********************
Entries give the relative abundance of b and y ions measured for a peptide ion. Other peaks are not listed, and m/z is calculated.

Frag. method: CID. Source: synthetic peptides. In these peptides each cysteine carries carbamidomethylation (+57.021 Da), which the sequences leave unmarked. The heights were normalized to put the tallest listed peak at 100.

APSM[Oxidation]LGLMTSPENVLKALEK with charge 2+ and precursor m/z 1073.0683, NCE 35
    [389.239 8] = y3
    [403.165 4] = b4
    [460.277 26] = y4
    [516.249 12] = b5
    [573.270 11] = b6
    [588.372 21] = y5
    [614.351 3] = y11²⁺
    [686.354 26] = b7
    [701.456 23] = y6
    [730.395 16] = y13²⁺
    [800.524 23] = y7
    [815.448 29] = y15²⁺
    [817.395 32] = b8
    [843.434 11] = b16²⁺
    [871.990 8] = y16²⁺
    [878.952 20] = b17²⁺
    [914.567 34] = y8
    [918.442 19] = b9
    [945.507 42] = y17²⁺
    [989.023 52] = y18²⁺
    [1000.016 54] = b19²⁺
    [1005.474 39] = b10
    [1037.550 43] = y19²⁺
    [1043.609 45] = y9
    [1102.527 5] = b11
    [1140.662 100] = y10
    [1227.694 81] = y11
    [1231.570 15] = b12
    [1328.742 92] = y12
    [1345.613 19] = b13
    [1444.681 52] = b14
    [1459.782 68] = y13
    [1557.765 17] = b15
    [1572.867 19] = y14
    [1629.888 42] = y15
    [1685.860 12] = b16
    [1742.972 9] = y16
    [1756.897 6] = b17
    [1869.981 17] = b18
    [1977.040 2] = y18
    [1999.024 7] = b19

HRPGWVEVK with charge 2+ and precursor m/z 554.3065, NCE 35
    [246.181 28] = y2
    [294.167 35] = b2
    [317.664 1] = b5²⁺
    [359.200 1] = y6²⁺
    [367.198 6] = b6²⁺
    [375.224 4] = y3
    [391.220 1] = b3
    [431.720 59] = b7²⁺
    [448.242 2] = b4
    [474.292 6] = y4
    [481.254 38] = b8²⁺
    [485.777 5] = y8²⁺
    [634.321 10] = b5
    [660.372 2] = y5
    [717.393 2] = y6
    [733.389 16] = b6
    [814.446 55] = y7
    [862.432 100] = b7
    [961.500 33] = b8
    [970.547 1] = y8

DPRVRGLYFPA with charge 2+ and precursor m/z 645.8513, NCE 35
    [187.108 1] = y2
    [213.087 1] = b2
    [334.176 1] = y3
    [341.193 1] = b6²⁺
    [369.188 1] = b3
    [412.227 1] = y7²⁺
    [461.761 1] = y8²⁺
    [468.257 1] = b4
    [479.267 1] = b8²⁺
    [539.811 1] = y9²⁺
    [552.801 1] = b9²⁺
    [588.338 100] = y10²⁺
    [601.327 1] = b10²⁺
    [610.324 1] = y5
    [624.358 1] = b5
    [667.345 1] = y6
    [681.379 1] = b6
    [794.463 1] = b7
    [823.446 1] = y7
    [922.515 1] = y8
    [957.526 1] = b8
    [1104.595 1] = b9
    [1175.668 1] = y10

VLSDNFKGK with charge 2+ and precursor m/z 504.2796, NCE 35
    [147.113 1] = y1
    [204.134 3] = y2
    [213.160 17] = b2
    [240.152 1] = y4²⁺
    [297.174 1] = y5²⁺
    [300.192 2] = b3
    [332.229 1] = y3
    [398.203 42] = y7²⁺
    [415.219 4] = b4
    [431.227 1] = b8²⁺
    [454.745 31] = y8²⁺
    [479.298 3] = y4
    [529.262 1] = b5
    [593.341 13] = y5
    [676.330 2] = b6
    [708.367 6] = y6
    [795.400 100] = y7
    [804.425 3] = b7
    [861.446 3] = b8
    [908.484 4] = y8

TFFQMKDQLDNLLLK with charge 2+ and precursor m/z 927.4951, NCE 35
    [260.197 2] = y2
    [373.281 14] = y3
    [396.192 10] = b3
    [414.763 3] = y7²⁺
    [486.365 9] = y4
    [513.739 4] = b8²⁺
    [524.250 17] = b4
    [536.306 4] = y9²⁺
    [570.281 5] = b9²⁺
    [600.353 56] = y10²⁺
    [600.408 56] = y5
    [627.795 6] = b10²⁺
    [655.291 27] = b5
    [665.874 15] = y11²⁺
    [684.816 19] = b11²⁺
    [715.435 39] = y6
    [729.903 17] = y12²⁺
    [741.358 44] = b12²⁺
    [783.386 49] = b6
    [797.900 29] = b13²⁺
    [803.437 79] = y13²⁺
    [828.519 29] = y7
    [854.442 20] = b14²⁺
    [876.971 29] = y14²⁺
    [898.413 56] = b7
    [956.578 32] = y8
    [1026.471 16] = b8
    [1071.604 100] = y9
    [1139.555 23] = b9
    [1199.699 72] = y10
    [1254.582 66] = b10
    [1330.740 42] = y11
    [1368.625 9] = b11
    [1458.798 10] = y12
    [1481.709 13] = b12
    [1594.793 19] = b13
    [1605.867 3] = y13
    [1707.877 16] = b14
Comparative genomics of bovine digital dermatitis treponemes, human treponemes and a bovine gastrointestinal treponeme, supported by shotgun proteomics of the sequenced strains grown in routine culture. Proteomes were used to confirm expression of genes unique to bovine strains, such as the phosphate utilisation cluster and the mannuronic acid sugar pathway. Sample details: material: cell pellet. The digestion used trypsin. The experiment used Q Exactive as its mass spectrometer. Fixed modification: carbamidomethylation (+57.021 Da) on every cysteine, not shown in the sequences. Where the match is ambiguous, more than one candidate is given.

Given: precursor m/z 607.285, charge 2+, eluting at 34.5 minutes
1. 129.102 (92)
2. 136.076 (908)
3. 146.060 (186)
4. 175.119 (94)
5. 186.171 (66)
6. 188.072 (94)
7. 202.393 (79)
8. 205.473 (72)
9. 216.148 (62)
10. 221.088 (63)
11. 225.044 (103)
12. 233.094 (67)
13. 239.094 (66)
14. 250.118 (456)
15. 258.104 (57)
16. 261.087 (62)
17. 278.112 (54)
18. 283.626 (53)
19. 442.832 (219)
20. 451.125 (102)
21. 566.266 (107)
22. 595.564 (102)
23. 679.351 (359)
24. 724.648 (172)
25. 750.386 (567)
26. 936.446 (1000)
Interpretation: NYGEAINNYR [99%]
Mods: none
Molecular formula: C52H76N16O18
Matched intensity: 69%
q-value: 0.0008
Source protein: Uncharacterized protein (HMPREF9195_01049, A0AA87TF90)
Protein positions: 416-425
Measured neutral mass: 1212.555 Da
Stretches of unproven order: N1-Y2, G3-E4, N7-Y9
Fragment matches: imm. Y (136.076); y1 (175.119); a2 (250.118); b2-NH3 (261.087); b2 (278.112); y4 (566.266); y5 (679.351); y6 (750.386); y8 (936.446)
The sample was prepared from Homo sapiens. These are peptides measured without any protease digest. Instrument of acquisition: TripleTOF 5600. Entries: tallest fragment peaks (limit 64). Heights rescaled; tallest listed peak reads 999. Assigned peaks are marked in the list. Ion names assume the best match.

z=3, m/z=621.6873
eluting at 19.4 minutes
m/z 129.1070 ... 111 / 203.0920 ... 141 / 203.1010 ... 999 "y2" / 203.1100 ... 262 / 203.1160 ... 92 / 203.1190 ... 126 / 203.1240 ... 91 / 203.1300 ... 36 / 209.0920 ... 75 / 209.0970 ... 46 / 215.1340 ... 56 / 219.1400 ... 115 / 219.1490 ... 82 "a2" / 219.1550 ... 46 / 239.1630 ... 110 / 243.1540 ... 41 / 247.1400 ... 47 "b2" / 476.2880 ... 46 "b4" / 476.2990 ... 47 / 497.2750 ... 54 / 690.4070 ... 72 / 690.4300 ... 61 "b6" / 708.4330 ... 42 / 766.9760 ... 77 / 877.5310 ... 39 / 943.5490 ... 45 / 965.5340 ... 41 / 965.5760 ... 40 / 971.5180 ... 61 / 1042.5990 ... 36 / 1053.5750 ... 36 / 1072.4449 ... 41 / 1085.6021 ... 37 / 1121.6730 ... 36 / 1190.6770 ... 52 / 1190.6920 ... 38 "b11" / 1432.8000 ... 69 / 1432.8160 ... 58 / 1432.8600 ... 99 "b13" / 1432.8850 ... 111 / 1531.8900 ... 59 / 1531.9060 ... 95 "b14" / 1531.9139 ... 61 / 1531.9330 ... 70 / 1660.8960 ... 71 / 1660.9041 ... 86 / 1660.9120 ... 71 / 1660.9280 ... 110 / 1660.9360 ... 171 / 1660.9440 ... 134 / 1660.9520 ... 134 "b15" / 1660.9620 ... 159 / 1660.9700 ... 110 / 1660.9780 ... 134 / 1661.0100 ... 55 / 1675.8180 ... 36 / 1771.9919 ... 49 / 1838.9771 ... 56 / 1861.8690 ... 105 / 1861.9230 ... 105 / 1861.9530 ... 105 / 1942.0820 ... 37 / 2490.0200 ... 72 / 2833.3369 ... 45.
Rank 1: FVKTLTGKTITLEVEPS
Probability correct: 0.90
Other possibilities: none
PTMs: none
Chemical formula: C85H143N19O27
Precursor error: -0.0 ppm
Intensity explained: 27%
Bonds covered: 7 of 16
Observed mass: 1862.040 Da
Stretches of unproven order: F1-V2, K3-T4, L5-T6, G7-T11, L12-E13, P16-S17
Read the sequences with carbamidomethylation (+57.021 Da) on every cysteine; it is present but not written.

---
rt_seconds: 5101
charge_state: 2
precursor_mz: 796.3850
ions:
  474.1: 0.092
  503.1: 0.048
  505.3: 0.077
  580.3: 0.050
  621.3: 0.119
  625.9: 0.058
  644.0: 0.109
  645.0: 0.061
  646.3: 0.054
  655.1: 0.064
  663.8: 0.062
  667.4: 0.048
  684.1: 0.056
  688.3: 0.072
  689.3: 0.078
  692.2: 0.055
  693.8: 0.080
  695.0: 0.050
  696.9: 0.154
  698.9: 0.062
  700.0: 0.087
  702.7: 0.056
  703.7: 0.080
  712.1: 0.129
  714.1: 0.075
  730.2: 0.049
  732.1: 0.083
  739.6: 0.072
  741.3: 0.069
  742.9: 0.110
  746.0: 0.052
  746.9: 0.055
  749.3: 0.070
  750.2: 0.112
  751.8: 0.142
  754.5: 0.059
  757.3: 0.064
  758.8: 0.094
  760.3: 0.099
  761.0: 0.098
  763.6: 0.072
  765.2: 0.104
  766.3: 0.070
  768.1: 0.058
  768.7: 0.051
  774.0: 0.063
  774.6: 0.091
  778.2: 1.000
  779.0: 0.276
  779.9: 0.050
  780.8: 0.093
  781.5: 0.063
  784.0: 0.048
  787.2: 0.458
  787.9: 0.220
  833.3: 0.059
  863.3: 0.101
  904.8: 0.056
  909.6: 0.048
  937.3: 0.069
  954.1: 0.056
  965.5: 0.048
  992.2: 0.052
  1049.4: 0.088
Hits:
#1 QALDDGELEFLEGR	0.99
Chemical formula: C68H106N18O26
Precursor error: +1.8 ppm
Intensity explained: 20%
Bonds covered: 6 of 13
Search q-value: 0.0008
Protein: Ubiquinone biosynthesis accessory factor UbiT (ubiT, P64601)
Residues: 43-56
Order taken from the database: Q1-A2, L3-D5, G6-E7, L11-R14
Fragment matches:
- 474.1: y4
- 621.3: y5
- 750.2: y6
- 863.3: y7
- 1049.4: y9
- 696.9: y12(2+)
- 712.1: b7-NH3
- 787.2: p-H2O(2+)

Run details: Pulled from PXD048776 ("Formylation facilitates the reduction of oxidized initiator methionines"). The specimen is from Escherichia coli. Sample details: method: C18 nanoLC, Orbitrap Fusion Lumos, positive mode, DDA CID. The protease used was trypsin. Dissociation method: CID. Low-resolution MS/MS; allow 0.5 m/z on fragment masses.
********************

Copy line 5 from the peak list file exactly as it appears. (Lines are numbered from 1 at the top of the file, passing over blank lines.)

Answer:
    [403.165 4] = b4